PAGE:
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direct phone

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WordReference Random House Learner's Dictionary of American English © 2017
di•rect /dɪˈrɛkt, daɪ-/USA pronunciation   v. 
  1. to manage or guide by advice, instruction, etc.;
    supervise:[+ object]She directs the affairs of the estate.
  2. to give instructions to;
    order:[+ object + to + verb]I directed him to leave the room.
  3. to serve as a director in the production or performance of (a play, etc.): [+ object]He directed five movies.[no object]He directs with an even hand and a fine touch.
  4. to tell or show (a person) the way to a place;
    guide:[+ object (+ to + object ) ]Can you direct me to the center of town?
  5. to send toward a place;
    to channel or focus toward a given object or end:[+ object (+ toward + object)]to direct his aim; She directed her energies toward her work.
  6. to address (words, a speech, etc.) to a person or persons:[+ object + to + object]She directed her remarks to the chairman.
  7. to address (a letter, etc.) to someone:[+ object + to + object]to direct a package to their home.

  1. proceeding in a straight line or by the shortest course;
    straight:a direct route.
  2. proceeding in an unbroken line of descent:[before a noun]a direct descendant.
  3. without intermediary agents;
    immediate:[before a noun]insisted on direct contact with the negotiating team.
  4. straightforward;
    candid:I want you to be as direct as possible.
  5. absolute;
    exact:[before a noun]the direct opposite.

  1. in a direct manner;
    straight:We flew direct to Moscow.
di•rect•ness, n. [uncountable]The directness of her answers startled me.See -rect-.
    direct is an adjective and a verb, directly is an adverb, direction is a noun:He is a direct person and always tells you what he's thinking. She directs movies. He answered the questions directly. In which direction is the wind blowing?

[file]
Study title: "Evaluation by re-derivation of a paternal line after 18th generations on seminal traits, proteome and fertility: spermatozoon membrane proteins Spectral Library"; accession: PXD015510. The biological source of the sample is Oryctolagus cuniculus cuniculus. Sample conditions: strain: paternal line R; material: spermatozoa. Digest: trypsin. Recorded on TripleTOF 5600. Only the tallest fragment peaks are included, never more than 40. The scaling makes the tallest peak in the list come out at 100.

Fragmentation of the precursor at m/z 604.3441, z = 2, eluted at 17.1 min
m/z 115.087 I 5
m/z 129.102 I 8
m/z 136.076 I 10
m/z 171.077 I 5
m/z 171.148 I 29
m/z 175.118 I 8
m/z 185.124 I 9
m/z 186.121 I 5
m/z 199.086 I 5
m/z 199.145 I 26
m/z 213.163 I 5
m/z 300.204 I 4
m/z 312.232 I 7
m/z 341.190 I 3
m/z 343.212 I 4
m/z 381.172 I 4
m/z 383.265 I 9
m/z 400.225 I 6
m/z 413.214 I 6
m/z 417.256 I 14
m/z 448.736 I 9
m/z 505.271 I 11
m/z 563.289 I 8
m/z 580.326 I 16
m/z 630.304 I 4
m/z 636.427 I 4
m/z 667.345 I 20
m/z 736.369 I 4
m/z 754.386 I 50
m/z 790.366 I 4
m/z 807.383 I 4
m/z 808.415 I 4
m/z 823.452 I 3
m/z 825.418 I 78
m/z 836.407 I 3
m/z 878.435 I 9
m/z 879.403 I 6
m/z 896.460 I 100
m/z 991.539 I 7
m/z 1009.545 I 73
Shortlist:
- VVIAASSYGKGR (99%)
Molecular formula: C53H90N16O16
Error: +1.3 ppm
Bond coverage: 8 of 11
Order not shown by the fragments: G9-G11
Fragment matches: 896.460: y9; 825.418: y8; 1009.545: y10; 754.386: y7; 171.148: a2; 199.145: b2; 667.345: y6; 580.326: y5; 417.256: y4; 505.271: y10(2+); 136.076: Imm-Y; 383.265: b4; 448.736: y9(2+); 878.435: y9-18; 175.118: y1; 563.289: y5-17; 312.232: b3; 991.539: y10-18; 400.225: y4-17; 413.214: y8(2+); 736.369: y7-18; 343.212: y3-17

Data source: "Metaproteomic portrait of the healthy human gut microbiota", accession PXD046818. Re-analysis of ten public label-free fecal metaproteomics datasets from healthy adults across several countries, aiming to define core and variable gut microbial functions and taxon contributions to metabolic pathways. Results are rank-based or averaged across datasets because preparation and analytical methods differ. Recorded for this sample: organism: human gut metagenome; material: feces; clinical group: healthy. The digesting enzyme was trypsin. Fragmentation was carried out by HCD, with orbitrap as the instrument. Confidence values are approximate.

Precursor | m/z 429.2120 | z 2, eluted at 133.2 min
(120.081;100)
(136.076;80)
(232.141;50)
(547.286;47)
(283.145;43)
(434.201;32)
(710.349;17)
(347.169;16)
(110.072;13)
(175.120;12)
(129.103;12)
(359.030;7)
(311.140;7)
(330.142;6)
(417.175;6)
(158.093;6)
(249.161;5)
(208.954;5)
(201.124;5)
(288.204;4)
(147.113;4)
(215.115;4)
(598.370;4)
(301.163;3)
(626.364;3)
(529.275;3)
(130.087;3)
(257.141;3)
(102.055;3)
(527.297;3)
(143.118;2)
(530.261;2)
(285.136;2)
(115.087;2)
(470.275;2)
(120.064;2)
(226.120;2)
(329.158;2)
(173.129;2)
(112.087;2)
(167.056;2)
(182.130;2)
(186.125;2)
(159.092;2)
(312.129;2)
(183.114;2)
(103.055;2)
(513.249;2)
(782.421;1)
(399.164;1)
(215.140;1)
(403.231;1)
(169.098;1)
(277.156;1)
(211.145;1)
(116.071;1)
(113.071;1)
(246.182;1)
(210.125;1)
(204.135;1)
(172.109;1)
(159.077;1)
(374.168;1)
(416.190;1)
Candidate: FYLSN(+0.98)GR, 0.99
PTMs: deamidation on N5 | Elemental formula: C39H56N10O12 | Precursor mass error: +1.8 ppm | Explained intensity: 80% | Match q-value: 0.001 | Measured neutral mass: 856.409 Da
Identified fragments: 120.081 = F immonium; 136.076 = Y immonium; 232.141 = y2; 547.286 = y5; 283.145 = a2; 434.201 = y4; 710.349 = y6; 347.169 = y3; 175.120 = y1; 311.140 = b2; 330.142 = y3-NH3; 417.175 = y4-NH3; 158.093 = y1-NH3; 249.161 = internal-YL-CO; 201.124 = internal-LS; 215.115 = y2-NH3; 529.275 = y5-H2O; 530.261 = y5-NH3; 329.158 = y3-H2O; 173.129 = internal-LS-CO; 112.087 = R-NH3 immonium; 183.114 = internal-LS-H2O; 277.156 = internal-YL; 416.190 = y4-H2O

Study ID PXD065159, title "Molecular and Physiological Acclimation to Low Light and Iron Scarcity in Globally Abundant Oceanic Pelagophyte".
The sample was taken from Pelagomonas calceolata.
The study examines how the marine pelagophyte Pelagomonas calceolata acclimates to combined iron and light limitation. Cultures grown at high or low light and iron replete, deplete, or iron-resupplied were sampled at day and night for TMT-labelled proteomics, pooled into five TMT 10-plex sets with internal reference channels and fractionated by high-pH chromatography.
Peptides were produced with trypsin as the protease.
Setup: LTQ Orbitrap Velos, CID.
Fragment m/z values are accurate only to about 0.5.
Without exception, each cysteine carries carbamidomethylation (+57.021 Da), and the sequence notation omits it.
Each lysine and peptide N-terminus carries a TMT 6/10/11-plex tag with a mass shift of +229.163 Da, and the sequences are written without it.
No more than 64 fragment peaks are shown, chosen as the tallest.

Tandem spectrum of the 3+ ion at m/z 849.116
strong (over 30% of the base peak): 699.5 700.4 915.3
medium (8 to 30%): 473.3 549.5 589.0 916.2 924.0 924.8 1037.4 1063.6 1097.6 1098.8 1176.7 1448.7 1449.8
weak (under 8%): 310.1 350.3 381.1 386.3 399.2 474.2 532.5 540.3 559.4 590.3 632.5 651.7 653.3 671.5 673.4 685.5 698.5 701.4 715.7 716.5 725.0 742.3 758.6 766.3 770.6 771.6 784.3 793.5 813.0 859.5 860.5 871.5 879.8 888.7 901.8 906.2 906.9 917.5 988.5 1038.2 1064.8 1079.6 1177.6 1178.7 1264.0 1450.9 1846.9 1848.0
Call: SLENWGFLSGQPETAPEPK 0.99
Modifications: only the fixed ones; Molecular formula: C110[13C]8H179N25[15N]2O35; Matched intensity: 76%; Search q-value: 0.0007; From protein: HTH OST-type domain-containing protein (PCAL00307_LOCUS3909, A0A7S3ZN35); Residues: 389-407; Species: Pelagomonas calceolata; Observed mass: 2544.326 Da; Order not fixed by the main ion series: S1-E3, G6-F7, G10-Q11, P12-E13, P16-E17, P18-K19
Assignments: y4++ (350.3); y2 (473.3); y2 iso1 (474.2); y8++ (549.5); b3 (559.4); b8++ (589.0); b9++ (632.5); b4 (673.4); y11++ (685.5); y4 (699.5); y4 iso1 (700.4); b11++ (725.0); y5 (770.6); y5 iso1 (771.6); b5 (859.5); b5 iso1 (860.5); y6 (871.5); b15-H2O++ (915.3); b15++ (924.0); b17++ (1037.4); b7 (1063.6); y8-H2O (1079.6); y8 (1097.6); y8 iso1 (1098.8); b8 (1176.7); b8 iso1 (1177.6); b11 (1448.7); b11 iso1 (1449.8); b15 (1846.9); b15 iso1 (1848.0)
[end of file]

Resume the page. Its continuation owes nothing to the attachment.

WordReference Random House Unabridged Dictionary of American English © 2017
di•rect  (di rekt, dī-),USA pronunciation v.t. 
  1. to manage or guide by advice, helpful information, instruction, etc.:He directed the company through a difficult time.
  2. to regulate the course of;
    control:History is directed by a small number of great men and women.
  3. to administer;
    supervise:She directs the affairs of the estate.
  4. to give authoritative instructions to;
    order or ordain:I directed him to leave the room.
  5. to serve as a director in the production or performance of (a musical work, play, motion picture, etc.).
  6. to guide, tell, or show (a person) the way to a place:I directed him to the post office.
  7. to point, aim, or send toward a place or object:to direct radio waves around the globe.
  8. to channel or focus toward a given result, object, or end (often fol. by to or toward):She directed all her energies toward the accomplishment of the work.
  9. to address (words, a speech, a written report, etc.) to a person or persons:The secretary directed his remarks to two of the committee members.
  10. to address (a letter, package, etc.) to an intended recipient.

  1. to act as a guide.
  2. to give commands or orders.
  3. to serve as the director of a play, film, orchestra, etc.

  1. proceeding in a straight line or by the shortest course;
    not oblique:a direct route.
  2. proceeding in an unbroken line of descent;
    lineal rather than collateral:a direct descendant.
  3. Mathematics
    • (of a proportion) containing terms of which an increase (or decrease) in one results in an increase (or decrease) in another: a term is said to be in direct proportion to another term if one increases (or decreases) as the other increases (or decreases).
    • (of a function) the function itself, in contrast to its inverse. Cf. inverse (def. 2).
  4. without intervening persons, influences, factors, etc.;